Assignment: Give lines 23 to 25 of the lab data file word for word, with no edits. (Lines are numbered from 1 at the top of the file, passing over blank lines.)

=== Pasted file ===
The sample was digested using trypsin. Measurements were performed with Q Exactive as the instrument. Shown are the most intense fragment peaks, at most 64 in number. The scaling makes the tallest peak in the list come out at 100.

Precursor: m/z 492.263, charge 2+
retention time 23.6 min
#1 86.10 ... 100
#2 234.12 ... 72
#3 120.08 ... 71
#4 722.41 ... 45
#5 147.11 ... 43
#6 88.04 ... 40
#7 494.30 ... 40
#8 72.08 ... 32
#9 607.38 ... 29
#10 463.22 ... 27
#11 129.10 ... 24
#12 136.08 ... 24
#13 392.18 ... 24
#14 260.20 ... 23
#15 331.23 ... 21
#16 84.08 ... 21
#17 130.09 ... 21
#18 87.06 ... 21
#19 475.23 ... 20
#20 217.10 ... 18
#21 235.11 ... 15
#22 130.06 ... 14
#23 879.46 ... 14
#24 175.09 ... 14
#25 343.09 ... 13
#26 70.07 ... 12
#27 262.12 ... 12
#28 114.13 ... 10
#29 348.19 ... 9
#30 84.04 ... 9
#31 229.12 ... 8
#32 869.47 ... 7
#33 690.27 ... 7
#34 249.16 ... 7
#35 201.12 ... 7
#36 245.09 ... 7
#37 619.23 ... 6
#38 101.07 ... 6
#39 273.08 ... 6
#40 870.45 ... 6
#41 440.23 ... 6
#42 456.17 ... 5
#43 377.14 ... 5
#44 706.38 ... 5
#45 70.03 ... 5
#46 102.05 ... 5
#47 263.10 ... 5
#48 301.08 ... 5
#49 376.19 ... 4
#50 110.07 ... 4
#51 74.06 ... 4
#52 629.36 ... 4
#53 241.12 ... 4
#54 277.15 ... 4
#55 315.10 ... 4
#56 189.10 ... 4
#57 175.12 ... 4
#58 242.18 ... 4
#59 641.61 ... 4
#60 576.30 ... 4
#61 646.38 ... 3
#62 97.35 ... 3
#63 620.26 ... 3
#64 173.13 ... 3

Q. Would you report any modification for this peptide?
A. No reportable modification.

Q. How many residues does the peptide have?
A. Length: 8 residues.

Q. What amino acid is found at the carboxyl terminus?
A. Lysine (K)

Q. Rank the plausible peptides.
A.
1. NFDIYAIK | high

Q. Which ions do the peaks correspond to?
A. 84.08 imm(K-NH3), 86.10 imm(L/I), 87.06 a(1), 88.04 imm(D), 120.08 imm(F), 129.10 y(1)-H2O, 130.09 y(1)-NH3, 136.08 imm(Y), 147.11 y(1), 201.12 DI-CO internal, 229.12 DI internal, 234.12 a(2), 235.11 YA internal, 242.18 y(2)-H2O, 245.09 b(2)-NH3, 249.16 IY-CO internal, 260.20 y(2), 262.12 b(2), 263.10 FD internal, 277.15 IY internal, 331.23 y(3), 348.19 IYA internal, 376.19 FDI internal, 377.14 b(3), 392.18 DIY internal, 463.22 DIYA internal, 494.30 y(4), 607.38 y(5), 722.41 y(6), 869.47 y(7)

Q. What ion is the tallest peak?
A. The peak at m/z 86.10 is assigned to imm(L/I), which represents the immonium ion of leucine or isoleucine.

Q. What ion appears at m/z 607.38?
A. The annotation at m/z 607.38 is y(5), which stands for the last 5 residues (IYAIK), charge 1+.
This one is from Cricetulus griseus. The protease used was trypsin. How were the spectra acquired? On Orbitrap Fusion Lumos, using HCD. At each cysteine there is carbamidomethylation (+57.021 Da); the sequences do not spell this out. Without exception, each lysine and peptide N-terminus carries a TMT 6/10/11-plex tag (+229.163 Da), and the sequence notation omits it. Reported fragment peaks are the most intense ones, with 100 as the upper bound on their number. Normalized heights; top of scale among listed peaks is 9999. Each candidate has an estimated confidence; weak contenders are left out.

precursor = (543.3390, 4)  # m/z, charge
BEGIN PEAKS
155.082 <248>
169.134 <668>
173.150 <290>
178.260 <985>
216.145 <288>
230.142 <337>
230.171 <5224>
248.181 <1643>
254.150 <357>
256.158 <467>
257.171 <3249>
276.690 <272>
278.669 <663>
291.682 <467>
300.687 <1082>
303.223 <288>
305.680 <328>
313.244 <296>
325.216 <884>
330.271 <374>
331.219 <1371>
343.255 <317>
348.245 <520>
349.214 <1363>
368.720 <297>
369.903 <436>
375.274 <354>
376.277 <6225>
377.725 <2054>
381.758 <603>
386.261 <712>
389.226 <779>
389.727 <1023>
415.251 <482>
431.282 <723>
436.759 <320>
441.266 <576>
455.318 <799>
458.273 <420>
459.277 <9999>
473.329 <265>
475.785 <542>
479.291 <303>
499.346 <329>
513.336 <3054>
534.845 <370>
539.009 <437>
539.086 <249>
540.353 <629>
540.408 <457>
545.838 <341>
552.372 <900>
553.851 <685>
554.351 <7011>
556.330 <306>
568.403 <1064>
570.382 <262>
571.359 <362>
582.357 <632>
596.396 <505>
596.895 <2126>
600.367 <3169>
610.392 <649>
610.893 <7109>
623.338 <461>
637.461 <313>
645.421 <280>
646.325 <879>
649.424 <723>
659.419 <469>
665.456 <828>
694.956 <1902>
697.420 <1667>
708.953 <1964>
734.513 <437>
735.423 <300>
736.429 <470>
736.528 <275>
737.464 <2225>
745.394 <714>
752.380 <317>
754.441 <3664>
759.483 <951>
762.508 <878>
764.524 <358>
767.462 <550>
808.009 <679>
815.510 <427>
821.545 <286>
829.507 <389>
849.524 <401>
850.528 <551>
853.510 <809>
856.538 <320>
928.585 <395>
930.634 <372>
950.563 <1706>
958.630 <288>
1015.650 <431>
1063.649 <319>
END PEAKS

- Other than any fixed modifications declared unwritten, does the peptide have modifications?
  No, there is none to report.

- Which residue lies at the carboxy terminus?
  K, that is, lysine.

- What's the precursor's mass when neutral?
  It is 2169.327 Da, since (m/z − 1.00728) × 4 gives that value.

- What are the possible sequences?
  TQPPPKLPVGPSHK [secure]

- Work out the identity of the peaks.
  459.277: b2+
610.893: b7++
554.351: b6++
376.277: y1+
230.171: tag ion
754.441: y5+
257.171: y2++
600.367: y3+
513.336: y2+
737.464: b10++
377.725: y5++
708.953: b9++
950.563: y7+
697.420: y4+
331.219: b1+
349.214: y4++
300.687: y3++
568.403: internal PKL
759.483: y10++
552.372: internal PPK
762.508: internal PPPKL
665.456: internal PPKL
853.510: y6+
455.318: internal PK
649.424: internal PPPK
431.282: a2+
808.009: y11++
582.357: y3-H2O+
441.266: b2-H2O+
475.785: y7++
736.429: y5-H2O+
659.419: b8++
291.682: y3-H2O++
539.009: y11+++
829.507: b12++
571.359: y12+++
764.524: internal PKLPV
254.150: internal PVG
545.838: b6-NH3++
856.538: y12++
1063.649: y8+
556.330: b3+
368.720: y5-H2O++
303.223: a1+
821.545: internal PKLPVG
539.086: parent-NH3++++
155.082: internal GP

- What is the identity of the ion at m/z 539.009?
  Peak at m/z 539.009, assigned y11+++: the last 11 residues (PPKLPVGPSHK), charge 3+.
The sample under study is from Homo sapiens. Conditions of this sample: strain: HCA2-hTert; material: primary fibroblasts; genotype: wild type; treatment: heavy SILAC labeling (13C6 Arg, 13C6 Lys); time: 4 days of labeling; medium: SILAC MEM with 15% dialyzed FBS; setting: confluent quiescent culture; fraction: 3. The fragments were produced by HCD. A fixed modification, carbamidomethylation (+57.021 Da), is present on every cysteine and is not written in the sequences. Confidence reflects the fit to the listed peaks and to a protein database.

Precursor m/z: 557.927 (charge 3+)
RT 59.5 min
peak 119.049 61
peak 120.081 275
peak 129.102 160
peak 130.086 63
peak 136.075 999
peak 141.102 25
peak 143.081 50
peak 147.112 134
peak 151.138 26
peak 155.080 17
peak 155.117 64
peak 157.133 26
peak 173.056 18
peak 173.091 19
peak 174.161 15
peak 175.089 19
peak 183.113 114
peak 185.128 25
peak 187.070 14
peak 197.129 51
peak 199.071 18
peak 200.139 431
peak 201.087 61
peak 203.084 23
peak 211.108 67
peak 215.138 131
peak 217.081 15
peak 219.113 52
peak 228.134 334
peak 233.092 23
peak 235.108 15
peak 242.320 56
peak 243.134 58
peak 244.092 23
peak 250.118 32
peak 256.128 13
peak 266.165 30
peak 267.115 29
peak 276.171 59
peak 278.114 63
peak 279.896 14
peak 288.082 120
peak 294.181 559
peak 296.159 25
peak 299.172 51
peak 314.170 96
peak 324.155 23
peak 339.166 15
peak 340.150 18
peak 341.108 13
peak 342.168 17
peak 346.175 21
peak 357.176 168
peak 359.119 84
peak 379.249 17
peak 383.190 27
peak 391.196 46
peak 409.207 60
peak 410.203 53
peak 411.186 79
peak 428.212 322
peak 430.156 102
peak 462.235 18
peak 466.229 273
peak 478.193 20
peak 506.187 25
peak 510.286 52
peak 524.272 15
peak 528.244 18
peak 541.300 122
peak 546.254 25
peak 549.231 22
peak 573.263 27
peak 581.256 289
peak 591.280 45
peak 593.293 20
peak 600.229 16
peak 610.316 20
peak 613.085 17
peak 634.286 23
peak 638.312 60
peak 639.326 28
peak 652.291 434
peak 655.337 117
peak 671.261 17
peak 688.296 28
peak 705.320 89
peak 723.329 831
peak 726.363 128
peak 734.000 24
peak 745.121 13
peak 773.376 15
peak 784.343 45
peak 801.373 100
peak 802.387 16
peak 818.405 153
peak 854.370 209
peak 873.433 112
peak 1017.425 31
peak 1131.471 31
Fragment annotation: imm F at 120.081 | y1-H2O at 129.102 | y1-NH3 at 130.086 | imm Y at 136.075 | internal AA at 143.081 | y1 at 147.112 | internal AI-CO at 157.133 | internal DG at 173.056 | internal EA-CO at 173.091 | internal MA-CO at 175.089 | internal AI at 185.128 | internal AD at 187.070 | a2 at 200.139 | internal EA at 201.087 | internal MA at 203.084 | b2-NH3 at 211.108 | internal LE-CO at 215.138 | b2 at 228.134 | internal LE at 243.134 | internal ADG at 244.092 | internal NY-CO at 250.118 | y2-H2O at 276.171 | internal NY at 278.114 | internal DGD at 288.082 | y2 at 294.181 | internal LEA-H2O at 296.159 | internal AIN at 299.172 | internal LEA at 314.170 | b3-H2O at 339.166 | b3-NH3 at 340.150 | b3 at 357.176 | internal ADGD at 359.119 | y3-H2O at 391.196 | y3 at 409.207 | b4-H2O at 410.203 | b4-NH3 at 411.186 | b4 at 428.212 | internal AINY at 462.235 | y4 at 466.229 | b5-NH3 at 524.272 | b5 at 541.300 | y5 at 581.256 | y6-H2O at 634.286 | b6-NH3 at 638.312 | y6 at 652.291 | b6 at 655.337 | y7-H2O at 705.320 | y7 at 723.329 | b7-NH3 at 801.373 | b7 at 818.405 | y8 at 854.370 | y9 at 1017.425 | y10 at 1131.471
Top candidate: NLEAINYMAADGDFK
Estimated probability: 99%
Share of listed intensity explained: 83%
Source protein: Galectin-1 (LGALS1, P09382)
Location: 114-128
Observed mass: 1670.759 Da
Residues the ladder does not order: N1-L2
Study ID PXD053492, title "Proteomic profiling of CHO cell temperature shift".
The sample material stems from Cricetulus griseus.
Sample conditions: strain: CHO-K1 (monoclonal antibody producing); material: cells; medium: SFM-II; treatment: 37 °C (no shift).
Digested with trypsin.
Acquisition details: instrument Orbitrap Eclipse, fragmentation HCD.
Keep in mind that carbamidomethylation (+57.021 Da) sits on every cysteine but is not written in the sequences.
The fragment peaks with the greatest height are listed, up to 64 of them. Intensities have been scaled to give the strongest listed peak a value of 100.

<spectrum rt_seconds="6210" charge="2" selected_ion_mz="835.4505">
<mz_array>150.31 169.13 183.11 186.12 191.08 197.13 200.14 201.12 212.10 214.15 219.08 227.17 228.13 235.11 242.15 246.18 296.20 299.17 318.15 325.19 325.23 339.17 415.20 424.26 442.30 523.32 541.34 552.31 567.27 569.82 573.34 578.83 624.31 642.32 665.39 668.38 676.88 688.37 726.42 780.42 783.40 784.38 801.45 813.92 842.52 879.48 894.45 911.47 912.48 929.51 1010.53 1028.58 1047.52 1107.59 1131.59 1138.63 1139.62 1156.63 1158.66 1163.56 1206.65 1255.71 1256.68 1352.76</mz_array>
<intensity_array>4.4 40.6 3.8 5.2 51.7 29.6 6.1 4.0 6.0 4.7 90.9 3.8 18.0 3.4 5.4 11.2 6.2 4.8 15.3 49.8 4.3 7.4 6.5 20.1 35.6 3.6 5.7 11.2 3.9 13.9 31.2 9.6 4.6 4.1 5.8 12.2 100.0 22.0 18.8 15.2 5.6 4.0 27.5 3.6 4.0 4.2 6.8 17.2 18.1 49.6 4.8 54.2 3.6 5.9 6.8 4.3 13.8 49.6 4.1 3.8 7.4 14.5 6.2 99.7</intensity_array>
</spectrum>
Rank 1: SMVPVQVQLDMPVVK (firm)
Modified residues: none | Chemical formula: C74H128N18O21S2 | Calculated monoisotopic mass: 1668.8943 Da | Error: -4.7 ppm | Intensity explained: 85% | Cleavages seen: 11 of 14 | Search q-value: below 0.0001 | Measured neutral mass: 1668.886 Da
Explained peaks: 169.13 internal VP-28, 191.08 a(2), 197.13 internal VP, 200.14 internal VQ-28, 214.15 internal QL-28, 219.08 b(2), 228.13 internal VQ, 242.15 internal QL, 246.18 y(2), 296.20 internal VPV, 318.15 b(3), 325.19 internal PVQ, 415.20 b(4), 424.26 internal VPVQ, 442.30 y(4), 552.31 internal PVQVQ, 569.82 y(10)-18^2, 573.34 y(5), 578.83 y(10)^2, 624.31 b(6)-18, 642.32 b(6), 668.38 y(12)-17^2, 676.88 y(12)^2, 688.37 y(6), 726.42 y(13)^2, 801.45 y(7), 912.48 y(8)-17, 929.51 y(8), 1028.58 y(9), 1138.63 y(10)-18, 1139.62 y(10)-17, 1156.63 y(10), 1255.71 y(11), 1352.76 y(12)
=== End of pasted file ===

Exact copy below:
#20 217.10 ... 18
#21 235.11 ... 15
#22 130.06 ... 14